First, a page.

Oracle Provides Workaround for Critical Flaw in Identity Manager

Oracle has warned customers about a critical vulnerability in the Oracle Identity Manager (OIM) that could allow an attacker to gain complete control over the user management system.

OIM is part of Oracle’s Fusion Middleware suite of business applications and provides user provisioning and management. Companies use this application to add new accounts for employees and enforce access control policies.

Since OIM can be used to gain access to many other applications, its security is very important, which is why Oracle decided to publish an out-of-band Security Alert instead of waiting for the next quarterly Critical Patch Update (CPU), which is scheduled for Jan. 16, 2018.

The vulnerability, tracked as CVE-2017-10151, received a base severity score of 10.0, the maximum on the CVSSv3 scale. The flaw can be exploited over the network without authentication and leads to a full compromise of the OIM application.

The versions of Identity Manager affected are:,,,, and A workaround is available in a document that’s only available for customers with Premier Support or Extended Support contracts.

“Oracle recommends affected Oracle customers apply the workaround instructions and fix associated with this Security Alert as soon as possible,” Eric Maurice, Oracle’s director of security assurance, said in a blog post.

Pharma Giant Merck Lost $300 Million in NotPetya Attack

The NotPetya ransomware attack that hit international companies in July shut down production systems at drug manufacturer Merck, causing hundreds of millions of dollars in losses.

The attack affected the production of a vaccine called GARDASIL 9 (Human Papillomavirus 9-valent Vaccine, Recombinant) to the extent that Merck had to borrow it from stockpiles at the U.S. Centers for Disease Control and Prevention. This vaccine is used to prevent certain cancers and other diseases caused by HPV.

The attack reduced sales in the third quarter by $240 million, the company said in its latest quarterly filing with the U.S. Securities and Exchange Commission (SEC). “Additionally, as expected, revenue was unfavorably impacted by approximately $135 million from lost sales in certain markets related to the cyber-attack,” according to the company.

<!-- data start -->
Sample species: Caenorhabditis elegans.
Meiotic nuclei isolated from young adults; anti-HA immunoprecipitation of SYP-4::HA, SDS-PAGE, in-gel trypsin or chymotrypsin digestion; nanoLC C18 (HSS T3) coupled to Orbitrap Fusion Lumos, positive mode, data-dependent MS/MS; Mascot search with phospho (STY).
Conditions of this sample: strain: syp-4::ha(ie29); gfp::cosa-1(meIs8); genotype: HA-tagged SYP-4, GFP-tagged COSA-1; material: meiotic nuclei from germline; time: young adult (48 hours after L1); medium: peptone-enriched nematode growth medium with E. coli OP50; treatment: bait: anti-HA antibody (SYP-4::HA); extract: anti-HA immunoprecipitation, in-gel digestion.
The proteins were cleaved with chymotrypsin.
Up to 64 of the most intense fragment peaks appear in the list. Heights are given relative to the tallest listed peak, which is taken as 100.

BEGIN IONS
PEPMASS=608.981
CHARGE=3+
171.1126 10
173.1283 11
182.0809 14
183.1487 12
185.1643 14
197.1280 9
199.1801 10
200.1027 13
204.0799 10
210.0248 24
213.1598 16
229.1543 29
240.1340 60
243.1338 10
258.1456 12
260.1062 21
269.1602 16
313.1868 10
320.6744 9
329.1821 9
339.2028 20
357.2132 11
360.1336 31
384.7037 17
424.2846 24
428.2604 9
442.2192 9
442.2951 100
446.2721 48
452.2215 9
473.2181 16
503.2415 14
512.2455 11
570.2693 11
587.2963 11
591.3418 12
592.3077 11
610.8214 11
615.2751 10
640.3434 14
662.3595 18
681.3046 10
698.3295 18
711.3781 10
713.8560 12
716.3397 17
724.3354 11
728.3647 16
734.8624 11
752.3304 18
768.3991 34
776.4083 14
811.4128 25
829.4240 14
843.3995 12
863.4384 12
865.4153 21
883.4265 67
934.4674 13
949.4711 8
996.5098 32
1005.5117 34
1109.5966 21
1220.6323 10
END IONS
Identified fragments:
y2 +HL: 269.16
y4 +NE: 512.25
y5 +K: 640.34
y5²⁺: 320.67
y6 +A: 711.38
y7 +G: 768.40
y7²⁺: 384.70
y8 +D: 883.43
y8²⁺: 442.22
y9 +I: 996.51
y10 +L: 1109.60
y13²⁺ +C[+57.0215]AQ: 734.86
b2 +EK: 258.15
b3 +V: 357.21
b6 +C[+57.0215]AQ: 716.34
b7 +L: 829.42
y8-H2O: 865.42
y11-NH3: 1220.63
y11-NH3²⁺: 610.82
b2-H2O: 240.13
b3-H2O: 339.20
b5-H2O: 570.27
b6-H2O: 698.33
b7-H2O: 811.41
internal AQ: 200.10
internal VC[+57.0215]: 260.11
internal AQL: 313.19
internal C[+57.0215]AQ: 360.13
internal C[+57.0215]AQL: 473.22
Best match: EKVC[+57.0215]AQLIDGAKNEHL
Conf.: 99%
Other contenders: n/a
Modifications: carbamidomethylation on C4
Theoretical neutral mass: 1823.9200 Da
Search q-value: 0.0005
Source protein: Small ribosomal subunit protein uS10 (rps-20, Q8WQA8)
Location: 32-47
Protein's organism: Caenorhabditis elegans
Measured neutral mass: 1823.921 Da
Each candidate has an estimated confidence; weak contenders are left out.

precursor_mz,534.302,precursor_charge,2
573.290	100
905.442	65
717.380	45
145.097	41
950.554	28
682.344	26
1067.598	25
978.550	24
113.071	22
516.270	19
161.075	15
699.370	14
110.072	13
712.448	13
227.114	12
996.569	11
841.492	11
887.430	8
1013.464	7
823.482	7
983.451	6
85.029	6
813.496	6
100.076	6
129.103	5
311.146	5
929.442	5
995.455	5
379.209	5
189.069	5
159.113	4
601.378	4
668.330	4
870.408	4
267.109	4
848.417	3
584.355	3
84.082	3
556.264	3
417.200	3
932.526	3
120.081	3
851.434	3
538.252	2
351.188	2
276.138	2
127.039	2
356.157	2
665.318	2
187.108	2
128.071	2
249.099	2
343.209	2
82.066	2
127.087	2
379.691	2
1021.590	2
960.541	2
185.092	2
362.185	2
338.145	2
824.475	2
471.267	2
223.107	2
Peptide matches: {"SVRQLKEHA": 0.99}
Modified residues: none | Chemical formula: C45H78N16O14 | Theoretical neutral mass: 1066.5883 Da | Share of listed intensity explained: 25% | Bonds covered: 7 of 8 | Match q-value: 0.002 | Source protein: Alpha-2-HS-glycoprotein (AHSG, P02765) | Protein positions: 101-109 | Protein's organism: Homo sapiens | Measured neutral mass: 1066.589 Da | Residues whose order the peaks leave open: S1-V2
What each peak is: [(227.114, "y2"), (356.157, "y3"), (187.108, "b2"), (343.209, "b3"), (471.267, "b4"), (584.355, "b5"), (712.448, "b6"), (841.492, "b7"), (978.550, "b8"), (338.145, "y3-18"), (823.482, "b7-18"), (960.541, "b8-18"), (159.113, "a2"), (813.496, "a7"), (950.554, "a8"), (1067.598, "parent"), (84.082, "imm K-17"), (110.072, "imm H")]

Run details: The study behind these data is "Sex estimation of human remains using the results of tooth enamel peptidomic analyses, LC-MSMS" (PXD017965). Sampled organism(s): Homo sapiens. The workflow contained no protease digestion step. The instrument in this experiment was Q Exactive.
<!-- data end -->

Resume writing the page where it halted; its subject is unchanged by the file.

The incident highlights the severe impact to businesses that ransomware worms can have, especially in industries that depend on legacy systems, such as manufacturing.

The NotPetya attack started in the Ukraine, but quickly spread outside the country through the network links between companies’ different branches. International firms were particularly hit hard.

Global shipping giant Maersk had to shut down operations at tens of port terminals around the world and estimated that the attack will end up costing the company between $200 million and $300 million. FedEx said NotPetya’s impact on its TNT Express division will cost the company $300 million.

Due to NotPetya’s success, security experts expect to see more hybrid threats that combine ransomware with worms capable of spreading through local networks. Attackers attempted a new such attack recently with Bad Rabbit.

Sage Ransomware Returns with New Variant

Security researchers from Fortinet have spotted a new variant of a ransomware program called Sage that has been silent since March. The new version targets a larger number of countries and asks for a higher ransom amount.

The new Sage variant spreads through spam emails that carry Word documents with malicious VB macros. Compared to its previous iterations, the malware tries to obtain elevated privileges by exploiting an older Windows kernel vulnerability patched in 2015 (CVE-2015-0057). If that’s not possible, it tries to escalate privileges through the User Account Control (UAC) feature.

Older versions of the ransomware had translations of the ransom note in 11 languages, including English, Spanish, French and German, but the new variant added localization for Norwegian, Malay, Turkish, Vietnamese, Indonesian and Hindi. The ransom amount has also been increased from $1,000 to $2,000.

“To avoid being detected by auto analysis systems, it also has a heavy focus on utilizing several techniques to detect virtualized environments,” the Fortinet researchers said in a blog post.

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Lucian Constantin

Lucian has been covering computer security and the hacker culture for almost a decade, his work appearing in many technology publications including PCWorld, Computerworld, Network World, CIO, CSO, Forbes and The Inquirer. He has a bachelor's degree in political science, but has been passionate about computers and cybersecurity from an early age. Before he chose a career in journalism, Lucian worked as a system and network administrator. He enjoys attending security conferences and delving into interesting research papers. You can reach him at or @lconstantin on Twitter. For encrypted email, his PGP key's fingerprint is: 7A66 4901 5CDA 844E 8C6D 04D5 2BB4 6332 FC52 6D42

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